They are not law and if Google was following the FTC’s suggestions I doubt Google Adsense/adlinks would be engaging in some of the most deceptive advertising methods I have ever seen on the internet.

He also mentions Google’s paying of $66 million to the allegedly non-profit Mozilla to be the default search engine for Firefox. From there a slew of comments went pouring in on Schoemaker’s post, bashing Google’s practices, calling the company names like "evil" and "hypocrite." Mentions are made of Google’s own sponsored results being made less disclaimer-like by the lightening of the hue surrounding them. Eventually, Cutts weighs in here too amidst a sea of criticism.

I’m not going to take the Michael Gray approach and stay out of the "drama". I’m leaving comments on, and I want to see what everybody thinks. Flamebait you say? Come on, you know you love to talk about this stuff. Ok….go!

UPDATE:  I contacted Schoemaker and asked him to talk a little bit more about Google not being able to track the paid links with InLinks. He responded with:

The key word I used was if done properly it would be impossible to detect.   Lets look at the current TLA and how easy it is to detect yet Google still can’t get a grasp on it.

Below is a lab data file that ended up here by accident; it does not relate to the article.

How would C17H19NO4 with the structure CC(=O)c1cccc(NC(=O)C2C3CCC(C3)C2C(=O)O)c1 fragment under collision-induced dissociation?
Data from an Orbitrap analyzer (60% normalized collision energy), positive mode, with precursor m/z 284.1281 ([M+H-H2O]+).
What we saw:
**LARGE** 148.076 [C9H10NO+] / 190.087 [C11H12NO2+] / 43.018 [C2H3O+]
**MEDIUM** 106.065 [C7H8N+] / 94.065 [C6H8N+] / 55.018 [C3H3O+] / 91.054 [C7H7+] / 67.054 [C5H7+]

Detecting the old text link ads was stupidly easy.

For instance –  pr6 been selling TLA text links for a long time.  Never dinged in google

but look at how easy it is to detect.

footer image

and now look at the html source code:

<!– Begin Text-link Ad code –>
<ul style="border: 1px solid rgb(0, 0, 0); margin: 0pt; padding: 0pt; overflow: hidden; width: 100%; border-spacing: 0px; background-color: rgb(240, 240, 240); list-style-type: none; list-style-image: none; list-style-position: outside;">
<li style="margin: 0pt; padding: 0pt; width: 33%; float: left; clear: none; display: inline;"><span style="margin: 0pt; padding: 3px; color: rgb(0, 0, 0); width: 100%; font-size: 12px; display: block;">  <a style="color: rgb(0, 0, 0); font-size: 12px;" href="">Donate your car</a>  </span></li>
<li style="margin: 0pt; padding: 0pt; width: 33%; float: left; clear: none; display: inline;"><span style="margin: 0pt; padding: 3px; color: rgb(0, 0, 0); width: 100%; font-size: 12px; display: block;">  <a style="color: rgb(0, 0, 0); font-size: 12px;" href="">Payday Loans</a>  </span></li>
<!– End Text-Link Ad code –>

How hard is that to detect?

So of course Google thinks they can detect that… I mean a monkey can detect that.  Am I wrong?

Now lets say the person didnt put the footer links like a idiot and didnt include the TLA HERE code in their html.

Its still easy to detect cause you just look for the plugin within the wordpress plugin directory.  If its found the server returns a 200 code if not a 404.  If its a 200 google knows you have it installed. (emphasis added throughout response)

So basically what Schoemaker is getting at is that if people "randomize the physical name of the plugin" and use some brains when writing the HTML, Google will not be able to detect it. Because as he says, they’re "not even detecting the ones that are VERY EASY to detect."

Thanks for the insight Jeremy.